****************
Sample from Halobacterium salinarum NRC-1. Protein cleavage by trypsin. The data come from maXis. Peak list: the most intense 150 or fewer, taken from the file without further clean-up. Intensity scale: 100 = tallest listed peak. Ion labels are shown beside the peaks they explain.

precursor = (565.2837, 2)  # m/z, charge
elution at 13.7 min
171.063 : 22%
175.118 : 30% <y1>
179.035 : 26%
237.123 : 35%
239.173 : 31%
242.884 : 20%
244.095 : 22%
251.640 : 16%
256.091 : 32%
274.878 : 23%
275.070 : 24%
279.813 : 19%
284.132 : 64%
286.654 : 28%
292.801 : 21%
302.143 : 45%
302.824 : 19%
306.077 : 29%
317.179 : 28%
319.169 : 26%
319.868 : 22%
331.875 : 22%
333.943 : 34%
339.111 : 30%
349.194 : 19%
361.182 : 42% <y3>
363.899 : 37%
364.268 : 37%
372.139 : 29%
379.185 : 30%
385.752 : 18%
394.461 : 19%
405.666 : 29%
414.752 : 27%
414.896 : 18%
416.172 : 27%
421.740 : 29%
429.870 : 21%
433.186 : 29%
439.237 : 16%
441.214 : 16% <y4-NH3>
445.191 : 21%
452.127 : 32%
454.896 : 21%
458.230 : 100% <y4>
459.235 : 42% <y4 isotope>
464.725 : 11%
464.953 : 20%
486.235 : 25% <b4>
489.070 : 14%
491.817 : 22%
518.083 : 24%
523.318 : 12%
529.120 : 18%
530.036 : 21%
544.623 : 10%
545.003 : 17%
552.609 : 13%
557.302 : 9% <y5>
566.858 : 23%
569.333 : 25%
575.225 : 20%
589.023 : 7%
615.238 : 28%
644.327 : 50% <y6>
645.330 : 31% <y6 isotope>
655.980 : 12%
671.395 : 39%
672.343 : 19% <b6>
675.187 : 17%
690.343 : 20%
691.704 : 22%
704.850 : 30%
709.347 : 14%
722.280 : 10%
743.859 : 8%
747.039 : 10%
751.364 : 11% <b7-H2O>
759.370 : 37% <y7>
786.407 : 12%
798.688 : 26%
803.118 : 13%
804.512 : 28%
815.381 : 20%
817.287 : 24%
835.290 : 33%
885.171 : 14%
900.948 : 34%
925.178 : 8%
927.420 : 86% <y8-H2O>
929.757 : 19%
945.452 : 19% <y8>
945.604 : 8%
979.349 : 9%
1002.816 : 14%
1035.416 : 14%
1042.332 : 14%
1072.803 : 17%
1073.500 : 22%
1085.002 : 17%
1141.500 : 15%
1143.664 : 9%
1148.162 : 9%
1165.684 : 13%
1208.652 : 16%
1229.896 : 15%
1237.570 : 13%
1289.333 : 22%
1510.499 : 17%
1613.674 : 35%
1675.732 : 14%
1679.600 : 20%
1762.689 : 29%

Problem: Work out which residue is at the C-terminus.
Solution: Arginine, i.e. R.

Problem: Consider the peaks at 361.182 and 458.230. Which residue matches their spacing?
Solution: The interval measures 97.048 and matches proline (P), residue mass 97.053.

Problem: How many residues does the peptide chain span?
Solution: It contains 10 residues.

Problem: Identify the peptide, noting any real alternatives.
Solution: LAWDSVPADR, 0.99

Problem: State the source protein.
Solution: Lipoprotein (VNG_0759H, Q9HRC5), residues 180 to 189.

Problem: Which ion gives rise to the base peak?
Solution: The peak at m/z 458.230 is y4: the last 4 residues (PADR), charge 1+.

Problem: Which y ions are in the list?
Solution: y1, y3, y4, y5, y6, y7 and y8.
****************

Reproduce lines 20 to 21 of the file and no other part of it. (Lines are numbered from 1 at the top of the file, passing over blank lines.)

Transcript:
302.824 : 19%
306.077 : 29%